Town Hall and Roland on the Marketplace of Bremen
Since 2004 • Cultural
The Town Hall and the statue of Roland on the marketplace of Bremen in north-west Germany are outstanding representations of civic autonomy and sovereignty, as these developed in the Holy Roman Empire in Europe. The old town hall was built in the Gothic style in the early 15th century, after Bremen joined the Hanseatic League. The building was renovated in the so-called Weser Renaissance style in the early 17th century. A new town hall was built next to the old one in the early 20th century as part of an ensemble that survived bombardment during the Second World War. The statue stands 5.5 m tall and dates back to 1404.
The Bremen Town Hall and Roland are an outstanding ensemble representing civic autonomy and market freedom, as developed in the Holy Roman Empire. The town hall represents the medieval Saalgeschossbau-type of hall construction, as well as being an outstanding example of the so-called Weser Renaissance in northern Germany. The Bremen Roland is the most representative and one of the oldest of the Roland statues erected as a symbol of commercial rights and freedom.
The city of Bremen is situated in north-western Germany, on the river Weser. The site of the medieval town has an oblong form, limited by the river on the south side and by the Stadtgraben, the water moat of the ancient defence system, on the north side. The town hall is situated in the centre of the eastern part of the old city area, separating the market in the south from the Domshof, the cathedral square in the north. The statue of Roland is located in the centre of the market place. The town hall is placed between two churches: the Dom (cathedral church of St Peter) is located on the east side, and the Liebfrauenkirche (Church of Our Lady) on the west. Across the market is the Schütting, the seat of the ancient merchant guilds. On the east side of the market is the Modernist building for the municipal institutions, the Haus der Bürgerschaft, built in the 1960s.
The World Heritage site consists of the town hall and the Roland statue; the buffer zone encloses the market and the cathedral square. The town hall has two parts: the Old Town Hall, on the north side of the market place, which was built in 1405-9, and renovated in 1595-1612, and the New Town Hall that was built in the early 20th century as an addition facing the cathedral square.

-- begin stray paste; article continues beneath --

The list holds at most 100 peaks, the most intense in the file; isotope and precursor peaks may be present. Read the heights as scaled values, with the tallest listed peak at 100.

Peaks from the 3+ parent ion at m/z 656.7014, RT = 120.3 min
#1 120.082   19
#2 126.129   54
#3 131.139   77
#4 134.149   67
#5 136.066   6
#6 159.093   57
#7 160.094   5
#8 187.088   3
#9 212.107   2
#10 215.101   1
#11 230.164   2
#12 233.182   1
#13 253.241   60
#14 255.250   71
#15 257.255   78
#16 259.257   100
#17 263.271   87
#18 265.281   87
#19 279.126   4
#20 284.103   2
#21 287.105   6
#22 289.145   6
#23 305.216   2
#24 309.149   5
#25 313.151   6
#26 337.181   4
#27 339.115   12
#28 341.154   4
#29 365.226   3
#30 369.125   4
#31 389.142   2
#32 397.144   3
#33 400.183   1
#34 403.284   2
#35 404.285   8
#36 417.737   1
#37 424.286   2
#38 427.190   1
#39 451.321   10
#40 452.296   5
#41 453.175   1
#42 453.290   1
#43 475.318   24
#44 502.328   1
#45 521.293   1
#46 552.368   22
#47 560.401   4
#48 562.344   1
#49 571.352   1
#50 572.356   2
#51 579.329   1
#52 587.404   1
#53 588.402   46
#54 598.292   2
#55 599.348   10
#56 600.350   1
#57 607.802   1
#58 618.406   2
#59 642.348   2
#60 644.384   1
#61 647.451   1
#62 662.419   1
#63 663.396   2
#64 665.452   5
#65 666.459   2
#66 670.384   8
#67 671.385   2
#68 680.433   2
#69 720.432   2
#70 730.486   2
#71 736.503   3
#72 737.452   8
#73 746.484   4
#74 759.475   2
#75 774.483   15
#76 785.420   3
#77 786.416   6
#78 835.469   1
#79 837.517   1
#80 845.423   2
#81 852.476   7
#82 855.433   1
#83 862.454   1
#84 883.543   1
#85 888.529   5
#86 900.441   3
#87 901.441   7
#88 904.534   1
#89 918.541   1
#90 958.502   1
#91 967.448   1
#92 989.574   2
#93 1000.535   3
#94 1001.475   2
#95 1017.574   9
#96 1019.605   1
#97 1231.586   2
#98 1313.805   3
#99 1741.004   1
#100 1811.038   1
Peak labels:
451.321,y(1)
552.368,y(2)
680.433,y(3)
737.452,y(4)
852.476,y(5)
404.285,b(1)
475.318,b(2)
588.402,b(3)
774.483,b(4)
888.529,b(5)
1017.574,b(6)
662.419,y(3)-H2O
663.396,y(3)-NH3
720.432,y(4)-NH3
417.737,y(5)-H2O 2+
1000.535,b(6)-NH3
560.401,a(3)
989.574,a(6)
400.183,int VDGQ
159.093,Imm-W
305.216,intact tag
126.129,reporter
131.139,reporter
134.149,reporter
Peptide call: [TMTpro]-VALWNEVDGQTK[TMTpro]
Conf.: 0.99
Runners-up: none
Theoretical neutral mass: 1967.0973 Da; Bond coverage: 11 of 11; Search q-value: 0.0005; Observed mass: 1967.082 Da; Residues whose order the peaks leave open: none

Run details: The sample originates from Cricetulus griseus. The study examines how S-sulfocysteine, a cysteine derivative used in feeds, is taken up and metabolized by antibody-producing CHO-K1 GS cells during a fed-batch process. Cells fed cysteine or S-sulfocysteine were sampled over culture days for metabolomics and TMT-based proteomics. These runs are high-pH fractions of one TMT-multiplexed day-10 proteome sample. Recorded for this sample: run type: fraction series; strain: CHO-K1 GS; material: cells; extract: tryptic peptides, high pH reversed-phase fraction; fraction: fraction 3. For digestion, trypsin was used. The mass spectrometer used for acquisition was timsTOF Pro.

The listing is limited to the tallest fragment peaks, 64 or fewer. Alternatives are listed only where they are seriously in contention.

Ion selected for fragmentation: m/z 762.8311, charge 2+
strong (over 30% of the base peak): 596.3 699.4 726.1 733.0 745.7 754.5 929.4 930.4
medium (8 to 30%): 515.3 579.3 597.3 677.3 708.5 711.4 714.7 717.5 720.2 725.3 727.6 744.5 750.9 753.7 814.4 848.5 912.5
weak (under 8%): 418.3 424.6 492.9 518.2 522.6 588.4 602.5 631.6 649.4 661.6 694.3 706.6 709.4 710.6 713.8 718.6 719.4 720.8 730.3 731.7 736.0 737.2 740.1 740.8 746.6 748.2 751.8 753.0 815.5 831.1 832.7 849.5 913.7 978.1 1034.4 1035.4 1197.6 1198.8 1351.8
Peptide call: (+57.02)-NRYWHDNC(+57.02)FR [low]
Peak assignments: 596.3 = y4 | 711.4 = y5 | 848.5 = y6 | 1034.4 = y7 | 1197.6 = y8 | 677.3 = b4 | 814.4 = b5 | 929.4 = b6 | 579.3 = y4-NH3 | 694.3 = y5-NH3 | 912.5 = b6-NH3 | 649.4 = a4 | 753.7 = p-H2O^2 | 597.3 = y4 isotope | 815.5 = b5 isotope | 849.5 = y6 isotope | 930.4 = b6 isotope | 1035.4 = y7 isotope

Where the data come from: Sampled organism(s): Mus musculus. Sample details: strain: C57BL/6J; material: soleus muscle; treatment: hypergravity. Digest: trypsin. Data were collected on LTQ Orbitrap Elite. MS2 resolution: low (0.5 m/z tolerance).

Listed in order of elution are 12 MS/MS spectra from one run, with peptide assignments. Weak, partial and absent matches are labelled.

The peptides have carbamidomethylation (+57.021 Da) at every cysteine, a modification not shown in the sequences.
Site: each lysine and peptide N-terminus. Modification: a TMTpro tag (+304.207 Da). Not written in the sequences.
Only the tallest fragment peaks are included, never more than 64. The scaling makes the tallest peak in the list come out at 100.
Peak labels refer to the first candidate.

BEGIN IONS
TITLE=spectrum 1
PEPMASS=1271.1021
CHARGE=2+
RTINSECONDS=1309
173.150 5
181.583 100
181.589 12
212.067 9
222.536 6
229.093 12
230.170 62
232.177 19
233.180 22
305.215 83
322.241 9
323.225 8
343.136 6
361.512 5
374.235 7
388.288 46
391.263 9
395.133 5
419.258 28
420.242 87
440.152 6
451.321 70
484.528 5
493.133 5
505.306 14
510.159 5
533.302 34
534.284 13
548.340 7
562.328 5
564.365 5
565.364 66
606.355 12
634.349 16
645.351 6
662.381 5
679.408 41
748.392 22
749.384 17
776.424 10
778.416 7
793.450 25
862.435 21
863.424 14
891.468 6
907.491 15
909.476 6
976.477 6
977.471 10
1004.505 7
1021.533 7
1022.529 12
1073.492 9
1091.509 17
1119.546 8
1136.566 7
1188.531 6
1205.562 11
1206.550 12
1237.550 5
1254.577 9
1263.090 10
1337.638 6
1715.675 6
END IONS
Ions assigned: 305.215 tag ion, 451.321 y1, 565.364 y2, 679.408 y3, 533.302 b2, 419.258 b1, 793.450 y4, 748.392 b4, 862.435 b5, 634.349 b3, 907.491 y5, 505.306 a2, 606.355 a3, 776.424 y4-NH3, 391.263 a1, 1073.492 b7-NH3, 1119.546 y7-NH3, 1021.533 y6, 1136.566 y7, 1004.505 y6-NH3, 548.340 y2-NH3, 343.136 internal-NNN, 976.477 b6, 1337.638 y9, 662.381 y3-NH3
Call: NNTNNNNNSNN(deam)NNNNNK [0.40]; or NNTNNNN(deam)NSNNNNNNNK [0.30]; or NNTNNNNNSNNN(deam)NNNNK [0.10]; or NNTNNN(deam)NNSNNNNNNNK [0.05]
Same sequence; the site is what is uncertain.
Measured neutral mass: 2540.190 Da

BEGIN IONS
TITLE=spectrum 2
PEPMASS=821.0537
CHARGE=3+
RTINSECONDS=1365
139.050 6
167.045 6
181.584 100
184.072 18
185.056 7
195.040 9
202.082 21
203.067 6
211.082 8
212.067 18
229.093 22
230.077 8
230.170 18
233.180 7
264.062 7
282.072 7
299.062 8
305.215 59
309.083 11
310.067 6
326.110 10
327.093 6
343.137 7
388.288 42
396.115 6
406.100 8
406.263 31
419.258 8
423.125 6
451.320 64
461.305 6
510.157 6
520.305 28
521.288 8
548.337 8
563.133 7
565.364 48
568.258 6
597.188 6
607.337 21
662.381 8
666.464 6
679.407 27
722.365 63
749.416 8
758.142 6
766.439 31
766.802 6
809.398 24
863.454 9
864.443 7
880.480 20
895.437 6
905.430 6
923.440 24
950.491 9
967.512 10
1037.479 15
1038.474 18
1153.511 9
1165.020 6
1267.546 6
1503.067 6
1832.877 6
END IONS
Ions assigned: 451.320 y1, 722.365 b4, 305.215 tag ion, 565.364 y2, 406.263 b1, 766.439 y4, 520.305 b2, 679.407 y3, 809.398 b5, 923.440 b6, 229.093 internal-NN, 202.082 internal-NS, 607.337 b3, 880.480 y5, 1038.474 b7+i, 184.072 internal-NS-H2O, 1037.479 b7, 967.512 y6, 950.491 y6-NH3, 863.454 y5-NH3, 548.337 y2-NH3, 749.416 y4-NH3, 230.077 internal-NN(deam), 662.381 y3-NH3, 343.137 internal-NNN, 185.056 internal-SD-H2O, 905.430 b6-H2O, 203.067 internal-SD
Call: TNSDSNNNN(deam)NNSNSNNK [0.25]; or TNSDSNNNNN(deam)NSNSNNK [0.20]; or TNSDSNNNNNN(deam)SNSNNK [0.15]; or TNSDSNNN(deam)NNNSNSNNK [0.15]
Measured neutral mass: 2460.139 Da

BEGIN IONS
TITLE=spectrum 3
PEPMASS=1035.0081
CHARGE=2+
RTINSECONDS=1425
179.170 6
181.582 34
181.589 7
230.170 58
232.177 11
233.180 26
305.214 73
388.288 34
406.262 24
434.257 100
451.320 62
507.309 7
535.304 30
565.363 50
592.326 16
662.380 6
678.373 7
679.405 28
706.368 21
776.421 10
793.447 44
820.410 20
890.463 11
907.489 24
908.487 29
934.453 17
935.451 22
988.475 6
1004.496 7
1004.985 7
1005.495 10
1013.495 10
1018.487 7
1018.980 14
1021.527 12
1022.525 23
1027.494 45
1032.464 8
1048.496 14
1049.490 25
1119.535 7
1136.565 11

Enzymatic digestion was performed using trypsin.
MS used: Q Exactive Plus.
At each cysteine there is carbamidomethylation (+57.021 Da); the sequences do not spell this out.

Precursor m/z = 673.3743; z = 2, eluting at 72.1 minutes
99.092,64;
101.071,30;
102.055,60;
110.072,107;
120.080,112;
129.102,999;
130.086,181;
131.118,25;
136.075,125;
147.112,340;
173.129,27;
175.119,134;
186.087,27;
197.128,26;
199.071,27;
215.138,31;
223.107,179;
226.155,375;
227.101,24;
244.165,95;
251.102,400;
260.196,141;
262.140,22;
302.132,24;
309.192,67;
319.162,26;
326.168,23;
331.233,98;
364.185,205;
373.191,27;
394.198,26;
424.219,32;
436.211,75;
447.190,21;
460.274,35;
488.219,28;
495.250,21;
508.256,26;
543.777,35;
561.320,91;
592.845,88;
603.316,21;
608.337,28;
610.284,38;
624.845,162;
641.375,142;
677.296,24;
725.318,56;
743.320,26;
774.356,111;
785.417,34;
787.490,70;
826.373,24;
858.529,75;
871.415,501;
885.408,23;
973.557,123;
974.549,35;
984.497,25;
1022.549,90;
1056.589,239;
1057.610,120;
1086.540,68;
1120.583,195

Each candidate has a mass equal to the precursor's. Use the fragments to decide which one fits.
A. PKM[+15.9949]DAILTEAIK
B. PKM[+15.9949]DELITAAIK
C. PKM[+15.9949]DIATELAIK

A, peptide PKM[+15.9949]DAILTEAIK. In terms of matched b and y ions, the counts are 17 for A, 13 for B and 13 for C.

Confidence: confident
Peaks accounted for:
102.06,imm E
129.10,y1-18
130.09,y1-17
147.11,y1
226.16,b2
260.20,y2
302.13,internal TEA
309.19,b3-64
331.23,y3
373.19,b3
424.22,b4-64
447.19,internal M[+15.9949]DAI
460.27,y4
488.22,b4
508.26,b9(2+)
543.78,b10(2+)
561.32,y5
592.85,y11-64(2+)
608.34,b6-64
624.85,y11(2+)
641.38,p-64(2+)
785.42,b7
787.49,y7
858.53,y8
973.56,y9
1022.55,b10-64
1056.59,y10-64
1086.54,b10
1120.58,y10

The Old Town Hall is a two-storey hall building with a rectangular floor plan. It has brick walls and wooden floor structures. The exterior is in exposed brick with alternating dark and light layers; the roof is covered by green copper. The ground floor served for merchants and for theatrical performances. The upper floor is the main festivity hall, of the same dimensions. Between the windows, there are stone statues representing the emperor and prince-electors, which date from the original Gothic phase, integrated with late Renaissance sculptural decoration symbolizing civic autonomy. In the 17th century the town hall was renovated, and the middle three of the eleven axes of the colonnade were accentuated by a bay construction with large rectangular windows and a high gable, an example of the so-called Weser Renaissance.
The New Town Hall was the result of an architectural competition, and it was built in 1909-13, designed by Gabriel von Seidl from Munich. The building has three main floors, and it was intended for representation and chancellery. The elevations are covered in tiles (clinker); windows and details are built from south German limestone.
The stone statue of Roland is about 5.5 m tall, and it was initially erected in 1404 to symbolize the rights and privileges of the free and imperial city of Bremen. Such statues were common in German towns and townships, representing a martyr who died in the struggle against heathens. The statue of Bremen is associated with the Margrave of Brittany, a paladin of Charlemagne.